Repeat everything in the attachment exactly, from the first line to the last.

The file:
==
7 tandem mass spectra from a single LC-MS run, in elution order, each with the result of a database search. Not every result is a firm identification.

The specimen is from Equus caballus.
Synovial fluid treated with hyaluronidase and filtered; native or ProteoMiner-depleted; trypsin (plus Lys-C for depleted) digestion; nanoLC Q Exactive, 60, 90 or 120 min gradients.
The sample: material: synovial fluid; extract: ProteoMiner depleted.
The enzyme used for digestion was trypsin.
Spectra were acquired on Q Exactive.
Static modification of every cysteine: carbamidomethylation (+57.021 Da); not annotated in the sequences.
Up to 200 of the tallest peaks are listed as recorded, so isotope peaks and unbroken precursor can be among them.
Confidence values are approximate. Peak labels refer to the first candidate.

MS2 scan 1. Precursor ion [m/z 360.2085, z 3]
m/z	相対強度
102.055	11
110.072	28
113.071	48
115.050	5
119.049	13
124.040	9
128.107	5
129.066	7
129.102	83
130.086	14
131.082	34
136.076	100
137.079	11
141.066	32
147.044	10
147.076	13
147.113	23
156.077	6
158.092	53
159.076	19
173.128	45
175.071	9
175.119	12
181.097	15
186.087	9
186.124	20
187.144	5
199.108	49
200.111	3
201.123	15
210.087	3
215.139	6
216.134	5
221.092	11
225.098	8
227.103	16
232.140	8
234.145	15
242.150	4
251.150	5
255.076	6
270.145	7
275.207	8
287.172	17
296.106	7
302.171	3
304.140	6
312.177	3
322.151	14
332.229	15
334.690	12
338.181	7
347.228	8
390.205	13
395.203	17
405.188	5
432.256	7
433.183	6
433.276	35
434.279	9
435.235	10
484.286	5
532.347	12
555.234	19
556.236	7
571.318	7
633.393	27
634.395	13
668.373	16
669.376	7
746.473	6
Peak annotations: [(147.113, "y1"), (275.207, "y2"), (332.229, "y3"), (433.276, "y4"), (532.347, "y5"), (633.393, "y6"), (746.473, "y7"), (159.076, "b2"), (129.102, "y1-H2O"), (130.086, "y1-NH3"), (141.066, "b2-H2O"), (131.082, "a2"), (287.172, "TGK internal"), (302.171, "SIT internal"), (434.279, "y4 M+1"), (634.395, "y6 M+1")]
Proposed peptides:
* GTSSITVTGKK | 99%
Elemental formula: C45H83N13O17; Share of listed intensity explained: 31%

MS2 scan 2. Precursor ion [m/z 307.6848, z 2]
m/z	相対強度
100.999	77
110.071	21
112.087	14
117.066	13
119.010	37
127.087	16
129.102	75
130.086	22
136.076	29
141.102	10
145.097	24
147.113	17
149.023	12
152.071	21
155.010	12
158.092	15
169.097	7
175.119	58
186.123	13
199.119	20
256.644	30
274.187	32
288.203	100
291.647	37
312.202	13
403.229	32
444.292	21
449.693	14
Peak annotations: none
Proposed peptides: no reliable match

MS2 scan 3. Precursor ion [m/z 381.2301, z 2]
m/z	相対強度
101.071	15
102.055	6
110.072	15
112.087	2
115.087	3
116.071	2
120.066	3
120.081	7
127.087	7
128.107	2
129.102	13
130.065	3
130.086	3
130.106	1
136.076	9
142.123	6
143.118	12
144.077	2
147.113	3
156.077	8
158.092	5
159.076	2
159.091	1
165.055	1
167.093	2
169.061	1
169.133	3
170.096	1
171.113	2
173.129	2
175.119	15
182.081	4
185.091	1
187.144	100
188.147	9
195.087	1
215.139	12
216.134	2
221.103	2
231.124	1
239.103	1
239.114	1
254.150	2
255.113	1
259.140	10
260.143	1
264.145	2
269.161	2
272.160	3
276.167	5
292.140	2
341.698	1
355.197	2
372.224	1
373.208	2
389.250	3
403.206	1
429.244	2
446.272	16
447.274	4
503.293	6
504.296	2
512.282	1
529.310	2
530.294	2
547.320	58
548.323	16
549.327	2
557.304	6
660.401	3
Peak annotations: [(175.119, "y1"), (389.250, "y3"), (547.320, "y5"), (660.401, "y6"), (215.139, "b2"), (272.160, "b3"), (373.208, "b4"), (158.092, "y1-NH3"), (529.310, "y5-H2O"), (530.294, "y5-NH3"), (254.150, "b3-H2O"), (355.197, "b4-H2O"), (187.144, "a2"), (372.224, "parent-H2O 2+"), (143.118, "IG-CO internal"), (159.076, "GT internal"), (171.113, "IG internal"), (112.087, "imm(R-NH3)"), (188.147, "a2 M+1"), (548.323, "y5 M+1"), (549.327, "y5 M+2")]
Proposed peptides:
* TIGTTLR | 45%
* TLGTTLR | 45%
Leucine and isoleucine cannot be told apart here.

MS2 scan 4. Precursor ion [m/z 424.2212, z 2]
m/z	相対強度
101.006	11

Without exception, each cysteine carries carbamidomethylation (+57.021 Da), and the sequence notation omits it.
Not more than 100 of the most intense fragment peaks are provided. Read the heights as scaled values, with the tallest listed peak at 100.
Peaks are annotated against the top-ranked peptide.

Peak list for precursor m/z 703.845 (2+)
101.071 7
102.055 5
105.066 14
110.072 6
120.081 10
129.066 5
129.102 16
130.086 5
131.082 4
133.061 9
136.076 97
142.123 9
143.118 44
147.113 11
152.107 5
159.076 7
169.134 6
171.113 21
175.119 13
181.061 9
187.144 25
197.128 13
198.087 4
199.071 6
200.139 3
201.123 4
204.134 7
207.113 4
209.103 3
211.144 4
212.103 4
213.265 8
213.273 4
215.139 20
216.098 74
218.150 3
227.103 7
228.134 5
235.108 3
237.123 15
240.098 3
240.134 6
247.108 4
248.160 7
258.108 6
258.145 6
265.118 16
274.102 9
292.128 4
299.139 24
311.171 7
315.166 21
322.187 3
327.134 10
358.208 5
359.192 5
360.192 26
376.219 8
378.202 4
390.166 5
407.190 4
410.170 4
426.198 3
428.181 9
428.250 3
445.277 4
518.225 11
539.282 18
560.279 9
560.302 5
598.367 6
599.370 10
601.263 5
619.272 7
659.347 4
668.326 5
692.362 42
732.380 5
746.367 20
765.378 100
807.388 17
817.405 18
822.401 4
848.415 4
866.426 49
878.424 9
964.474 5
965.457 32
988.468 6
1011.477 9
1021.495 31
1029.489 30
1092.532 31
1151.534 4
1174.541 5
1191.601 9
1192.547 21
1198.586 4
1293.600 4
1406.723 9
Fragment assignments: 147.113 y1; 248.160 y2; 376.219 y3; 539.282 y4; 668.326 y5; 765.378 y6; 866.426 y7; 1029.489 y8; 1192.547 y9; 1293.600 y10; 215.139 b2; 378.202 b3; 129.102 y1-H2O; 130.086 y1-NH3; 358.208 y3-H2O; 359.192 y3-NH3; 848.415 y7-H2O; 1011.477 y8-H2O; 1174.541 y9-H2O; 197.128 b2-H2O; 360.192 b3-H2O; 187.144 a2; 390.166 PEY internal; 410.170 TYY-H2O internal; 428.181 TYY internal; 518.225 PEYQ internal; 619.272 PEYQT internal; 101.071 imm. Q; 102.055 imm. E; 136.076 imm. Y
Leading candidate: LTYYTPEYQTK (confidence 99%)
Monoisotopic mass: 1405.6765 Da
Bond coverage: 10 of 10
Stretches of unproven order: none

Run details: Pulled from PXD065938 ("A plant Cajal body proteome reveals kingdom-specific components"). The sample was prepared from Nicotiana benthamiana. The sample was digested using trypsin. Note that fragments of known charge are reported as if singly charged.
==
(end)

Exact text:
7 tandem mass spectra from a single LC-MS run, in elution order, each with the result of a database search. Not every result is a firm identification.

The specimen is from Equus caballus.
Synovial fluid treated with hyaluronidase and filtered; native or ProteoMiner-depleted; trypsin (plus Lys-C for depleted) digestion; nanoLC Q Exactive, 60, 90 or 120 min gradients.
The sample: material: synovial fluid; extract: ProteoMiner depleted.
The enzyme used for digestion was trypsin.
Spectra were acquired on Q Exactive.
Static modification of every cysteine: carbamidomethylation (+57.021 Da); not annotated in the sequences.
Up to 200 of the tallest peaks are listed as recorded, so isotope peaks and unbroken precursor can be among them.
Confidence values are approximate. Peak labels refer to the first candidate.

MS2 scan 1. Precursor ion [m/z 360.2085, z 3]
m/z	相対強度
102.055	11
110.072	28
113.071	48
115.050	5
119.049	13
124.040	9
128.107	5
129.066	7
129.102	83
130.086	14
131.082	34
136.076	100
137.079	11
141.066	32
147.044	10
147.076	13
147.113	23
156.077	6
158.092	53
159.076	19
173.128	45
175.071	9
175.119	12
181.097	15
186.087	9
186.124	20
187.144	5
199.108	49
200.111	3
201.123	15
210.087	3
215.139	6
216.134	5
221.092	11
225.098	8
227.103	16
232.140	8
234.145	15
242.150	4
251.150	5
255.076	6
270.145	7
275.207	8
287.172	17
296.106	7
302.171	3
304.140	6
312.177	3
322.151	14
332.229	15
334.690	12
338.181	7
347.228	8
390.205	13
395.203	17
405.188	5
432.256	7
433.183	6
433.276	35
434.279	9
435.235	10
484.286	5
532.347	12
555.234	19
556.236	7
571.318	7
633.393	27
634.395	13
668.373	16
669.376	7
746.473	6
Peak annotations: [(147.113, "y1"), (275.207, "y2"), (332.229, "y3"), (433.276, "y4"), (532.347, "y5"), (633.393, "y6"), (746.473, "y7"), (159.076, "b2"), (129.102, "y1-H2O"), (130.086, "y1-NH3"), (141.066, "b2-H2O"), (131.082, "a2"), (287.172, "TGK internal"), (302.171, "SIT internal"), (434.279, "y4 M+1"), (634.395, "y6 M+1")]
Proposed peptides:
* GTSSITVTGKK | 99%
Elemental formula: C45H83N13O17; Share of listed intensity explained: 31%

MS2 scan 2. Precursor ion [m/z 307.6848, z 2]
m/z	相対強度
100.999	77
110.071	21
112.087	14
117.066	13
119.010	37
127.087	16
129.102	75
130.086	22
136.076	29
141.102	10
145.097	24
147.113	17
149.023	12
152.071	21
155.010	12
158.092	15
169.097	7
175.119	58
186.123	13
199.119	20
256.644	30
274.187	32
288.203	100
291.647	37
312.202	13
403.229	32
444.292	21
449.693	14
Peak annotations: none
Proposed peptides: no reliable match

MS2 scan 3. Precursor ion [m/z 381.2301, z 2]
m/z	相対強度
101.071	15
102.055	6
110.072	15
112.087	2
115.087	3
116.071	2
120.066	3
120.081	7
127.087	7
128.107	2
129.102	13
130.065	3
130.086	3
130.106	1
136.076	9
142.123	6
143.118	12
144.077	2
147.113	3
156.077	8
158.092	5
159.076	2
159.091	1
165.055	1
167.093	2
169.061	1
169.133	3
170.096	1
171.113	2
173.129	2
175.119	15
182.081	4
185.091	1
187.144	100
188.147	9
195.087	1
215.139	12
216.134	2
221.103	2
231.124	1
239.103	1
239.114	1
254.150	2
255.113	1
259.140	10
260.143	1
264.145	2
269.161	2
272.160	3
276.167	5
292.140	2
341.698	1
355.197	2
372.224	1
373.208	2
389.250	3
403.206	1
429.244	2
446.272	16
447.274	4
503.293	6
504.296	2
512.282	1
529.310	2
530.294	2
547.320	58
548.323	16
549.327	2
557.304	6
660.401	3
Peak annotations: [(175.119, "y1"), (389.250, "y3"), (547.320, "y5"), (660.401, "y6"), (215.139, "b2"), (272.160, "b3"), (373.208, "b4"), (158.092, "y1-NH3"), (529.310, "y5-H2O"), (530.294, "y5-NH3"), (254.150, "b3-H2O"), (355.197, "b4-H2O"), (187.144, "a2"), (372.224, "parent-H2O 2+"), (143.118, "IG-CO internal"), (159.076, "GT internal"), (171.113, "IG internal"), (112.087, "imm(R-NH3)"), (188.147, "a2 M+1"), (548.323, "y5 M+1"), (549.327, "y5 M+2")]
Proposed peptides:
* TIGTTLR | 45%
* TLGTTLR | 45%
Leucine and isoleucine cannot be told apart here.

MS2 scan 4. Precursor ion [m/z 424.2212, z 2]
m/z	相対強度
101.006	11

Without exception, each cysteine carries carbamidomethylation (+57.021 Da), and the sequence notation omits it.
Not more than 100 of the most intense fragment peaks are provided. Read the heights as scaled values, with the tallest listed peak at 100.
Peaks are annotated against the top-ranked peptide.

Peak list for precursor m/z 703.845 (2+)
101.071 7
102.055 5
105.066 14
110.072 6
120.081 10
129.066 5
129.102 16
130.086 5
131.082 4
133.061 9
136.076 97
142.123 9
143.118 44
147.113 11
152.107 5
159.076 7
169.134 6
171.113 21
175.119 13
181.061 9
187.144 25
197.128 13
198.087 4
199.071 6
200.139 3
201.123 4
204.134 7
207.113 4
209.103 3
211.144 4
212.103 4
213.265 8
213.273 4
215.139 20
216.098 74
218.150 3
227.103 7
228.134 5
235.108 3
237.123 15
240.098 3
240.134 6
247.108 4
248.160 7
258.108 6
258.145 6
265.118 16
274.102 9
292.128 4
299.139 24
311.171 7
315.166 21
322.187 3
327.134 10
358.208 5
359.192 5
360.192 26
376.219 8
378.202 4
390.166 5
407.190 4
410.170 4
426.198 3
428.181 9
428.250 3
445.277 4
518.225 11
539.282 18
560.279 9
560.302 5
598.367 6
599.370 10
601.263 5
619.272 7
659.347 4
668.326 5
692.362 42
732.380 5
746.367 20
765.378 100
807.388 17
817.405 18
822.401 4
848.415 4
866.426 49
878.424 9
964.474 5
965.457 32
988.468 6
1011.477 9
1021.495 31
1029.489 30
1092.532 31
1151.534 4
1174.541 5
1191.601 9
1192.547 21
1198.586 4
1293.600 4
1406.723 9
Fragment assignments: 147.113 y1; 248.160 y2; 376.219 y3; 539.282 y4; 668.326 y5; 765.378 y6; 866.426 y7; 1029.489 y8; 1192.547 y9; 1293.600 y10; 215.139 b2; 378.202 b3; 129.102 y1-H2O; 130.086 y1-NH3; 358.208 y3-H2O; 359.192 y3-NH3; 848.415 y7-H2O; 1011.477 y8-H2O; 1174.541 y9-H2O; 197.128 b2-H2O; 360.192 b3-H2O; 187.144 a2; 390.166 PEY internal; 410.170 TYY-H2O internal; 428.181 TYY internal; 518.225 PEYQ internal; 619.272 PEYQT internal; 101.071 imm. Q; 102.055 imm. E; 136.076 imm. Y
Leading candidate: LTYYTPEYQTK (confidence 99%)
Monoisotopic mass: 1405.6765 Da
Bond coverage: 10 of 10
Stretches of unproven order: none

Run details: Pulled from PXD065938 ("A plant Cajal body proteome reveals kingdom-specific components"). The sample was prepared from Nicotiana benthamiana. The sample was digested using trypsin. Note that fragments of known charge are reported as if singly charged.